Bedford Twp. pg. 274-275
There is probably not an old settler in the precinct of Bedford but who, if he were asked who the Tharp family are, would answer without any hesitation: "one among the first and most honorable families of Henderson county." William Tharp, the subject of this sketch, was born in Hunterton county, New Jersey, in 1835, were he received a liberal education at a common school, and was raised to farming. He came with his father to Fulton county in 1854, and a short time after came to Henderson county, where they purchased land on section 14, near the site of where Raritan now stands. He remained with his father, assisting him in the improvement of the new farm, until the spring of 1857, when he began clerking for Jaques Voorhees. Here he obtained a knowlege of the mercantile business, in which he afterward embarked in company with Lewis B. Eltinge. They continued the business until 1859, when Eltinge sold his interest in the business to one Grovendyke. In 1860 he bought out Grovendyke's interest and since that time carried on the business alone. In 1873 he build the largest and most substantial store building in Raritan, if not in the county, on which lots 8 and 9, block G. The size of the building is 28 x 40, with twenty-two feet posts. The upper story is used as a masonic hall. His father, Peter Tharp, was born in Hunterton county, New Jersey, in May, 1801, and was married to Miss Catharine Bogart in August, 1828. The family moved to Fulton county in 1854. Mr. Tharp staid there a short time, and leaving his family he and William came to Raritan and bought a half section of land on the south side of the road west of town. When he came here there were no improvements on the prairie and only two or three houses in the neighborhood, one two miles southwest on Cornelious Schenck's farm, and one on William Cortelyon's farm one and a half miles west. They camped and lived in a wagon box put on stakes driven in the ground to keep the snakes out, for six weeks, while there putting up a house. After getting everything in readiness the family came on out, and they all commenced battling for a livelihood. Uncle Peter, as he was familiarly called, next bought the quarter section upon which the northeast part of Raritan now stands. He gave the ground for the school-building, and also for the cemetery. He was one of the first officers elected in the Reformed church, of which he was an honored member. If uncle Peter Tharp had an enemy in the neighborhood it is said that no one ever knew of it. Three daughters and four sons were born to Mr. and Mrs. Tharp. Three sons and one daughter are still living, all of whom are living in Illinois except Isaac, who is living at Nortonville, Iowa. Mrs. Tharp was laid to rest in the beautiful little cemetery of Raritan, four years prior to Mr. Tharp's death. Before his death he had erected to her grave a beautiful head-stone, with two pillars, one of which was left blank to mark his own last resting-place.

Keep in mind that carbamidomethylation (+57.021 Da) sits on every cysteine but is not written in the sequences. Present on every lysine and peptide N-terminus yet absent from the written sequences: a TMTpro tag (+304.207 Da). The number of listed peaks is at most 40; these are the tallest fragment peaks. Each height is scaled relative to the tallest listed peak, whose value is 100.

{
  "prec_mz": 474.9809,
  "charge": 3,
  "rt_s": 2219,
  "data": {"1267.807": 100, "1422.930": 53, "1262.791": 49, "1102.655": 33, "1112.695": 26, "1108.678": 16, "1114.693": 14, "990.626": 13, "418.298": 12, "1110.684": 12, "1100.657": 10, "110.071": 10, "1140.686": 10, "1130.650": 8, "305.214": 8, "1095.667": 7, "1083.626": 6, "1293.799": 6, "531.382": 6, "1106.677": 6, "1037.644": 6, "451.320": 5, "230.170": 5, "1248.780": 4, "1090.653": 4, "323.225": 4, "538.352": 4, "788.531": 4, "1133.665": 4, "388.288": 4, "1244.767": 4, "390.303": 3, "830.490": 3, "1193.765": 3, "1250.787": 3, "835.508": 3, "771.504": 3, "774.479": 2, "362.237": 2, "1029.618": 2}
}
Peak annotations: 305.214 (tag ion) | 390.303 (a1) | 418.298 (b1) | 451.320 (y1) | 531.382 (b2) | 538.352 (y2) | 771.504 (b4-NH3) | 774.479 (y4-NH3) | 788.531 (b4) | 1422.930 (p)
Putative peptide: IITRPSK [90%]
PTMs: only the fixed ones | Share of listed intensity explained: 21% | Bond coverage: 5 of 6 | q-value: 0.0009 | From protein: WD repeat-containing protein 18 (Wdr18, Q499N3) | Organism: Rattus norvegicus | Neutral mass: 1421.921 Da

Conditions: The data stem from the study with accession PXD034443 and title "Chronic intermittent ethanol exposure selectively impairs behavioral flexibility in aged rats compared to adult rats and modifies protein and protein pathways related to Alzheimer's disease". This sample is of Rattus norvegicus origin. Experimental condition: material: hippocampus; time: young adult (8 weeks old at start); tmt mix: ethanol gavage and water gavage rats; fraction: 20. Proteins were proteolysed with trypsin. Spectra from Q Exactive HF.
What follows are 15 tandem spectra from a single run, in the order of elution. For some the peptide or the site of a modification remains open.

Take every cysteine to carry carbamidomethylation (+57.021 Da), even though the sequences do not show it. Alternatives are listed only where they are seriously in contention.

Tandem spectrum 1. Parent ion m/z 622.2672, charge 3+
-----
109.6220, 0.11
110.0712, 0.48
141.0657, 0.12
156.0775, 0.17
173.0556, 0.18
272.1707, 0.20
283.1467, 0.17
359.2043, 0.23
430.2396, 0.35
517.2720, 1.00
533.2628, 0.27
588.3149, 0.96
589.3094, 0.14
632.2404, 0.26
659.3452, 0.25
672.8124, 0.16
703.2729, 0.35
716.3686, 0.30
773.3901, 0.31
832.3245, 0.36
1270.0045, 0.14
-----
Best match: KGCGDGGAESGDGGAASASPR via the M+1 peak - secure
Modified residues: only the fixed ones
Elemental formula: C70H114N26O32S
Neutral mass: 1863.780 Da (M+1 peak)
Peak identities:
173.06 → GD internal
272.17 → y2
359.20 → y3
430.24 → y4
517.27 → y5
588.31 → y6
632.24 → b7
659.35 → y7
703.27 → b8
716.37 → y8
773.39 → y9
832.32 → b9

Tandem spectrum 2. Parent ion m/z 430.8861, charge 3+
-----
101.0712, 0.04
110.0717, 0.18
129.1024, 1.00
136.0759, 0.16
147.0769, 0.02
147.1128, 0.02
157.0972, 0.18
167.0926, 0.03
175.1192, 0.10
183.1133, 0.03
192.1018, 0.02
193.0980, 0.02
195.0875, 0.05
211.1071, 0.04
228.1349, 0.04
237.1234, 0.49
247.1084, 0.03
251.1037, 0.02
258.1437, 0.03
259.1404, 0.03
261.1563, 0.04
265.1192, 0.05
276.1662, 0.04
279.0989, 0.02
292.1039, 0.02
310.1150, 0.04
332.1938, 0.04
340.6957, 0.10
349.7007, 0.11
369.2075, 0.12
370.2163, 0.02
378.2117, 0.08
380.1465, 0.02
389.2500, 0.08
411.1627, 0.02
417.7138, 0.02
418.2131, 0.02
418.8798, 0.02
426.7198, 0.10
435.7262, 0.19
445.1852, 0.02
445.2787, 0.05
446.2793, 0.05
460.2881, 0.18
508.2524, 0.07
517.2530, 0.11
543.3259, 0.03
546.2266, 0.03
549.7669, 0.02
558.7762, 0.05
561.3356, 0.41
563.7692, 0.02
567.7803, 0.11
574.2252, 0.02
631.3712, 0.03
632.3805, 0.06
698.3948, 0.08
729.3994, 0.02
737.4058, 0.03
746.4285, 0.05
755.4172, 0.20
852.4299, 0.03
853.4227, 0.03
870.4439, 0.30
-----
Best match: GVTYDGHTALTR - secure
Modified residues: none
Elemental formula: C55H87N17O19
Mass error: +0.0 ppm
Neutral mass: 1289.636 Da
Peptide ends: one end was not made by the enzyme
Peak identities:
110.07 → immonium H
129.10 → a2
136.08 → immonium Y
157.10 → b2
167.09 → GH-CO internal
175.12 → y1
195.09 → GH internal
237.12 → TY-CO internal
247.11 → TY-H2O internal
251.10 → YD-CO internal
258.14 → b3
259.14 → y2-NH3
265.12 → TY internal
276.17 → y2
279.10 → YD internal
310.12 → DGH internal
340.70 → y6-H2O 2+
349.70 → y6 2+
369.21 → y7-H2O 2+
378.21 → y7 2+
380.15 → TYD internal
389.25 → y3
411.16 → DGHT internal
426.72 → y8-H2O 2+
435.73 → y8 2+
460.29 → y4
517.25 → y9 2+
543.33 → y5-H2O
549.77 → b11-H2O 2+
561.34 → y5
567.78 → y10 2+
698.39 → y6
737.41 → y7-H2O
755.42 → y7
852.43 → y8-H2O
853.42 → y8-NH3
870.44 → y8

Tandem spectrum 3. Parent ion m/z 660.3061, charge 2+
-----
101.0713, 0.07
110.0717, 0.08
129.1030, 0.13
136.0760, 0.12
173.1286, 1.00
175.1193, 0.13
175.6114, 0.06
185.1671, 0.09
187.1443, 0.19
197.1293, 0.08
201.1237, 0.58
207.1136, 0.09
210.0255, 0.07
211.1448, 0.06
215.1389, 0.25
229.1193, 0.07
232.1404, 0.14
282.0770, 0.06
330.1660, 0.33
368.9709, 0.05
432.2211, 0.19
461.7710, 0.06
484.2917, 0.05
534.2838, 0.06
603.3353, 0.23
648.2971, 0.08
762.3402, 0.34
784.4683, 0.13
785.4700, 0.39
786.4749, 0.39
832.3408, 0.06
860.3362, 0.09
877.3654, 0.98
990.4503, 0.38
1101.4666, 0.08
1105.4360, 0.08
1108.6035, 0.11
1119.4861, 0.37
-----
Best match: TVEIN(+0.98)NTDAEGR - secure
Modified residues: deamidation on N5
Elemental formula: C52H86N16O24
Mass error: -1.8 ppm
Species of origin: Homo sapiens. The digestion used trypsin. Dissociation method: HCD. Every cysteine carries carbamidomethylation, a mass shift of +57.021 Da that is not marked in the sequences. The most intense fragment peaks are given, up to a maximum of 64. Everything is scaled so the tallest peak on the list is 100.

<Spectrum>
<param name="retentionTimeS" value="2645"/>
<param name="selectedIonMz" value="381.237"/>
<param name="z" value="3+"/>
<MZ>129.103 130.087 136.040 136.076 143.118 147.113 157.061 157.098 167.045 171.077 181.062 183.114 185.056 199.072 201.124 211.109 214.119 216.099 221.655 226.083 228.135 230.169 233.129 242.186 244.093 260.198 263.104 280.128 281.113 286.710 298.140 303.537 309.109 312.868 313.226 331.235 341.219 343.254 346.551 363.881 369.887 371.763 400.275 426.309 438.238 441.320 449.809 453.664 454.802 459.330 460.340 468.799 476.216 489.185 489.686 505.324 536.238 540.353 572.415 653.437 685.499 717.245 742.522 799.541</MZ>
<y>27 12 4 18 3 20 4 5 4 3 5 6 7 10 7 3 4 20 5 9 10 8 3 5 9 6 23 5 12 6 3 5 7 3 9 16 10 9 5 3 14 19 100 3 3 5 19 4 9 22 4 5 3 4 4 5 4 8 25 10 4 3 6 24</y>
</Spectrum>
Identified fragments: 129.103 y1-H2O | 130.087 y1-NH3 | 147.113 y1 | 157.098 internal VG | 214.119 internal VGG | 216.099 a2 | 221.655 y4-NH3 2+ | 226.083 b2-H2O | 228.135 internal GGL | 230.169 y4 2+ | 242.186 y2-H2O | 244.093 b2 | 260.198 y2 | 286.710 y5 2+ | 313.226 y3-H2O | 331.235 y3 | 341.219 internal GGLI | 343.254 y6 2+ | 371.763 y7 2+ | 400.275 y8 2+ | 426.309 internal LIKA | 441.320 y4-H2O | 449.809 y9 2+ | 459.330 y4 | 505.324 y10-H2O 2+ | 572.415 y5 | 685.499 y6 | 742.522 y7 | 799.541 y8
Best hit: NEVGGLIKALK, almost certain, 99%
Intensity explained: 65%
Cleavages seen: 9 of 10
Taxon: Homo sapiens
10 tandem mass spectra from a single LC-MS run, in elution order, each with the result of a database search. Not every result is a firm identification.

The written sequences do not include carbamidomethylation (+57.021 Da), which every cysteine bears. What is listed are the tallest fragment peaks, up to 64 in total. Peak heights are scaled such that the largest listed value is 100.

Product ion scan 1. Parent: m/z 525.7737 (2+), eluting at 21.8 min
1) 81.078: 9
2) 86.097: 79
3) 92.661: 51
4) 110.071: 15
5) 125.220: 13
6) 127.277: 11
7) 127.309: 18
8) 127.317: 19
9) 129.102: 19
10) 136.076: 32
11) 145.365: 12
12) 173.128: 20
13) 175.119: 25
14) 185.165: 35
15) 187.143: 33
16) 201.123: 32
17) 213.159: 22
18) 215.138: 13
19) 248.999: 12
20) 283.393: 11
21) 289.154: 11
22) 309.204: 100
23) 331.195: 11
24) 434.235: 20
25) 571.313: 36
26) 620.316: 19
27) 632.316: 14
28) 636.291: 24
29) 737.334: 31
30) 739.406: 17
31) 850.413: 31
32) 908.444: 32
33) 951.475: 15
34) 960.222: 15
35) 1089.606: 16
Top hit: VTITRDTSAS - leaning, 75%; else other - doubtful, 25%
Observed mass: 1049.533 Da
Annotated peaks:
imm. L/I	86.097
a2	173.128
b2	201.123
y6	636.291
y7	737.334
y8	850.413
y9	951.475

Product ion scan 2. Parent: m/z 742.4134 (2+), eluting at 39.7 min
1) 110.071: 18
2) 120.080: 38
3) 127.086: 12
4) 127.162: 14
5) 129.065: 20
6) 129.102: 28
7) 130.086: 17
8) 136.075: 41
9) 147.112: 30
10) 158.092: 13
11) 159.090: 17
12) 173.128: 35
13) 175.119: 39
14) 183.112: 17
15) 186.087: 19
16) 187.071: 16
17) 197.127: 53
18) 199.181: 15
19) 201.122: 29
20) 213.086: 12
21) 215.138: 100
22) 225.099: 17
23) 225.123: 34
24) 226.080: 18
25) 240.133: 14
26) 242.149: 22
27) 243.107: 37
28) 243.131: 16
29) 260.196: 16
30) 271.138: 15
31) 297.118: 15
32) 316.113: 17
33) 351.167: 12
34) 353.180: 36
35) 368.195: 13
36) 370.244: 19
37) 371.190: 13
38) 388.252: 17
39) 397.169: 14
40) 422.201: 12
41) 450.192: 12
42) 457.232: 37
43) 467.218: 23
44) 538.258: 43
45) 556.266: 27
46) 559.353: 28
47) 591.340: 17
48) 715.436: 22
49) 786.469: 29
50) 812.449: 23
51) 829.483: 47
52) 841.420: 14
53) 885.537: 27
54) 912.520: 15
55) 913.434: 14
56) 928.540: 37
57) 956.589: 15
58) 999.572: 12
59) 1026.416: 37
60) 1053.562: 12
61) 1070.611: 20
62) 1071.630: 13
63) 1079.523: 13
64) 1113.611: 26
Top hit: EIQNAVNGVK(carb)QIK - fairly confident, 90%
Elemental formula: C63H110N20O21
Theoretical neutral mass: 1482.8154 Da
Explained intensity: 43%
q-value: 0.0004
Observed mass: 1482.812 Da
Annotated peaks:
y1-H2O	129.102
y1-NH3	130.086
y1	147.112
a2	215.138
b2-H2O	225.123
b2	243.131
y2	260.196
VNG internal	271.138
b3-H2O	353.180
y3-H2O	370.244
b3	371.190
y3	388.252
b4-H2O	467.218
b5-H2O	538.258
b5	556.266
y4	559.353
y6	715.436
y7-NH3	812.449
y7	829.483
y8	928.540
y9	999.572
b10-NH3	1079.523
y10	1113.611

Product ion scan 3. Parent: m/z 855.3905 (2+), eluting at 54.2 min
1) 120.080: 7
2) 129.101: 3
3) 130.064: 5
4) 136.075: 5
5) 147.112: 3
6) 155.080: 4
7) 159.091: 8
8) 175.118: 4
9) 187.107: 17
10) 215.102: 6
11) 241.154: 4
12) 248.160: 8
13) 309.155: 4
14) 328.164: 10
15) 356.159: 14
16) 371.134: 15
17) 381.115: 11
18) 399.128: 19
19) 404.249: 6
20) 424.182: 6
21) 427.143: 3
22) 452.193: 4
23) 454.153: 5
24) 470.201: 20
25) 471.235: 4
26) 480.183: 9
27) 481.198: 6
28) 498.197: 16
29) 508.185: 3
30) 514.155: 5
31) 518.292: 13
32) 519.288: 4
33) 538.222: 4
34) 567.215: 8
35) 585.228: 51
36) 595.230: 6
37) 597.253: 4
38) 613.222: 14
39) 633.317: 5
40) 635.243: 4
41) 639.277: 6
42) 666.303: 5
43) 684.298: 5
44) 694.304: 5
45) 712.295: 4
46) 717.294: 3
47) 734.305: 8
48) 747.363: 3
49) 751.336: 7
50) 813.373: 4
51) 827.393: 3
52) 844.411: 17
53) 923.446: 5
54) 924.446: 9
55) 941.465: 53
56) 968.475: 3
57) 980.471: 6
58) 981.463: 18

Bedford Twp. pg. 267
The Tharp family is of German extraction and originated in Holland. They emigrated to America in a very early day. In this family there were eight children, as follows: Abner, Cristopher, John, Peter, Arthur, Mary, Ellen and Eliza. Mr. Tharp was married in 1839 to Debora Wagner and became the father of eight children: Kaziah, Jacob, Amanda, Larinda, Lottie, Emma J., Maggie K. Jacob served three years as a soldier in the war of the rebellion and was a member of the 14th Ill. Cav. When our subject first came to Illinois, in 1851, he bought 149 acres of land on the S. W. 1/4 of Sec. 12, at which time there were no houses to be seen anywhere around, neither were there any fences, and when once turned loose to graze cattle and horses would wander far away through the tall prairie grass, which would often cause several days' hunt before they were again found. The nearest trading place at that time was at Burlington. He remembers having hauled wheat to that market which he sold at thirty cents per bushel, and oats from twelve to fifteen cents. Corn was selling at eight cents, during which time the railroads were charging ten cents per hundred for carring it to Chicago. A cow and calf were worth from $10 to $12, and horses $60. But notwithstanding all the disadvantages incident to those times, Mr. Tharp's pioneer life was a success, and he is now enjoying the fruits of his labors. In politics Mr. Tharp was rocked in the very cradle of democracy, but still he denied secession as a constitutional provision on the one hand and the doctrine of federal aggression on the other. He stood with Senator Stephen A. Douglas at the commencement of hostilities between the two sections, as against two extremes, North and South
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Connie Lovitt Bates